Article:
Another embodiment of the invention provides a composition comprising one or more purified polypeptides consisting of SEQ ID NO:2, SEQ ID NO:4, SEQ ID NO:6, SEQ ID NO:8, SEQ ID NO:10, SEQ ID NO:12, SEQ ID NO:14, SEQ ID NO:15, SEQ ID NO:16, SEQ ID NO:17 or combinations thereof and a polynucleotide encoding the one or more purified polypeptides. The purified polypeptide can be in a multimeric form. The purified polypeptide can be linked to a heterologous protein (an amino acid sequence not normally associated with the purified polypeptide in nature) an indicator reagent, an amino acid spacer, an amino acid linker, a signal sequence, a stop transfer sequence, a transmembrane domain, a protein purification ligand, or a combination thereof.

Even another embodiment of the invention provides a fusion protein comprising one or more polypeptides consisting of SEQ ID NO:2, SEQ ID NO:4, SEQ ID NO:6, SEQ ID NO:8, SEQ ID NO:10, SEQ ID NO:12, SEQ ID NO:14, SEQ ID NO:15, SEQ ID NO:16, SEQ ID NO:17 or a combination thereof.

Another embodiment of the invention provides a method of generating an immune response in an animal comprising administering one or more purified polypeptides comprising SEQ ID NOs:2, 4, 6, 8, 10, 15, 16, 17, or a combination thereof to the animal.

Yet another embodiment of the invention provides a method for the prophylaxis, treatment, or amelioration of an Ehrlichia canis infection in an animal. The method comprises administering (1) one or more purified polypeptides comprising SEQ ID NOs:2, 4, 6, 8, 10, 15, 16, 17, or a combination thereof;

    • one or more nucleic acids encoding one or more purified polypeptides comprising SEQ ID NOs:2, 4, 6, 8, 10, 15, 16, 17, or a combination thereof.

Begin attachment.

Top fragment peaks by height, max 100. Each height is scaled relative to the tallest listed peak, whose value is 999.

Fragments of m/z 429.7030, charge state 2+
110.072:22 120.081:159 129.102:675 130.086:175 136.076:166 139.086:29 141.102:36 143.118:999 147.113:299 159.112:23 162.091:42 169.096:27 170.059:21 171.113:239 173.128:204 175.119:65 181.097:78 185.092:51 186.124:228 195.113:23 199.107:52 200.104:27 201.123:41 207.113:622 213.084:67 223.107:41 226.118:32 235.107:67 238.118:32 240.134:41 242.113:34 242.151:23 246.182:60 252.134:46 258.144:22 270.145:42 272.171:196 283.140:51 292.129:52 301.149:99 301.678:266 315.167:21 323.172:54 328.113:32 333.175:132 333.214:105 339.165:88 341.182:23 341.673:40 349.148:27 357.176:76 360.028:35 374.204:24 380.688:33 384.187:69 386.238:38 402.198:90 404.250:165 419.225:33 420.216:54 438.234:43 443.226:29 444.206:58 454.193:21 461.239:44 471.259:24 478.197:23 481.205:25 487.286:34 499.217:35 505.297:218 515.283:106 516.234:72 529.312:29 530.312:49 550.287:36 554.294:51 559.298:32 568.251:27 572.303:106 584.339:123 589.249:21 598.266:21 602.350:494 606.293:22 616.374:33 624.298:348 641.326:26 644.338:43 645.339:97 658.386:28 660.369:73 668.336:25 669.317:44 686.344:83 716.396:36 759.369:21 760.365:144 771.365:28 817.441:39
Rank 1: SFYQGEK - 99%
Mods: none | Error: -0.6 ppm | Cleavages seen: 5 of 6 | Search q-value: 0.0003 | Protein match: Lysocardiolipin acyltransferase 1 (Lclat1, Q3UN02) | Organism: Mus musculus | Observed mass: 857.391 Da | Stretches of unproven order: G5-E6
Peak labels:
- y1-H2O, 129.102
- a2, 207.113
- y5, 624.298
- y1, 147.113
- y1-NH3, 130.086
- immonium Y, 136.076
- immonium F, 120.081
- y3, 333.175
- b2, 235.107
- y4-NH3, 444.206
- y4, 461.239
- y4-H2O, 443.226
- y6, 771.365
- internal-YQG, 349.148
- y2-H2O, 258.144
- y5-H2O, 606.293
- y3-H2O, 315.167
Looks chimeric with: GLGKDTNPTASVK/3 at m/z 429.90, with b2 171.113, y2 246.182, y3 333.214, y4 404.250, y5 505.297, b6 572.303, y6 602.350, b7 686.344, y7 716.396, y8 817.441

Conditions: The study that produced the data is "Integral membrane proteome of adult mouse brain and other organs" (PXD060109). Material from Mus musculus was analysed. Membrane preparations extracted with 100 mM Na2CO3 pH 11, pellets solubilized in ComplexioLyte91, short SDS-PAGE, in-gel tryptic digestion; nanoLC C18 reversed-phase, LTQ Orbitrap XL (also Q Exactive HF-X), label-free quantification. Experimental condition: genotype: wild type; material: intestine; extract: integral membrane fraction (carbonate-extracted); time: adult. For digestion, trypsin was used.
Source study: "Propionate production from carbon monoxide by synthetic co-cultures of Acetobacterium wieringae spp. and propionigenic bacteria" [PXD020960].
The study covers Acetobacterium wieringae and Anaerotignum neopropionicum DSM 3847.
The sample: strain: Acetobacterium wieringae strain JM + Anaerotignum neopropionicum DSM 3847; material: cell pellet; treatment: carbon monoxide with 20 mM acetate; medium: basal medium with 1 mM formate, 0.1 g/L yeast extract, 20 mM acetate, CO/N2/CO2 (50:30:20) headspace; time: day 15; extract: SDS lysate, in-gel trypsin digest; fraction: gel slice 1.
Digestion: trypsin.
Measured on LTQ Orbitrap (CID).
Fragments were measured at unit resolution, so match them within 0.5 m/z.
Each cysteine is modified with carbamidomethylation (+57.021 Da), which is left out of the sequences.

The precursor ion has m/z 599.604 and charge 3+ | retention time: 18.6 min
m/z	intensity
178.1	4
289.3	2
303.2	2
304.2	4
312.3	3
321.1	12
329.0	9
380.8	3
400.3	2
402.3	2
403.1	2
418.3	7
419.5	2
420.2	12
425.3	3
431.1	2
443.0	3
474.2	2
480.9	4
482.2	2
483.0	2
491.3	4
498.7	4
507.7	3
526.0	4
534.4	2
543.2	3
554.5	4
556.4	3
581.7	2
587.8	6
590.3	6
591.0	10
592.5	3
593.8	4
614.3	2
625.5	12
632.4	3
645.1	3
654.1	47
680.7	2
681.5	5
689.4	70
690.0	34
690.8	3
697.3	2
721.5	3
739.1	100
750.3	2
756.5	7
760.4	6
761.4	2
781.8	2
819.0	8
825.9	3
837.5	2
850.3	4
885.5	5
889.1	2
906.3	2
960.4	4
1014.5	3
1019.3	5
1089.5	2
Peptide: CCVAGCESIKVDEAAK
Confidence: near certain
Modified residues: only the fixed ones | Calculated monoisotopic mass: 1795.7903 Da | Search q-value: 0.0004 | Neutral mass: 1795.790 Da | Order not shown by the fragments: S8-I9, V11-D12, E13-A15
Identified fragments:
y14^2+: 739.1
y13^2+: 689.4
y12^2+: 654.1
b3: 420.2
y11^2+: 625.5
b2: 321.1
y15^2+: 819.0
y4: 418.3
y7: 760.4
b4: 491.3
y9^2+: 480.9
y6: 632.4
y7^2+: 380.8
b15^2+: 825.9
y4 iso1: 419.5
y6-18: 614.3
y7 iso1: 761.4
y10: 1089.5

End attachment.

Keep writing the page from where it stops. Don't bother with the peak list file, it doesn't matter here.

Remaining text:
Therefore, the invention provides Ehrlichia canis antigens that can be used to differentiate E. canis naturally-infected animals from animals that have been challenged with E. canis, e.g., vaccinated against E. canis. The invention also provides compositions and methods for determining the presence of E. canis antigens and antibodies and for the treatment, amelioration, and prevention of E. canis infection.

BRIEF DESCRIPTION OF THE DRAWING

FIG. 1 shows SNAP® 3Dx® reversible flow chromatographic assay evaluation of laboratory beagles. The SNAP® reversible flow chromatographic assay device was used as described by manufacturer. “Pre” sample is from day 0. “Post” sample is from day 42. The E. canis positive spot became positive in all 4 dogs for the day 42 sample. Similar results were observed for the day 70 sample.

FIG. 2 shows a gel of E. canis proteins separated using 2D gel electrophoresis. Stained with BIOSAFE™ Coomassie Blue (Bio-Rad Inc.).

FIG. 3 shows a Western blot of E. canis proteins using dog sera harvested at day 0. The plasma dilution is 1:100. These dogs were negative for reactivity with E. canis antigens.

FIG. 4 shows a Western blot of E. canis proteins using dog sera from a pool of four challenged animals. The sera dilution is 1:100.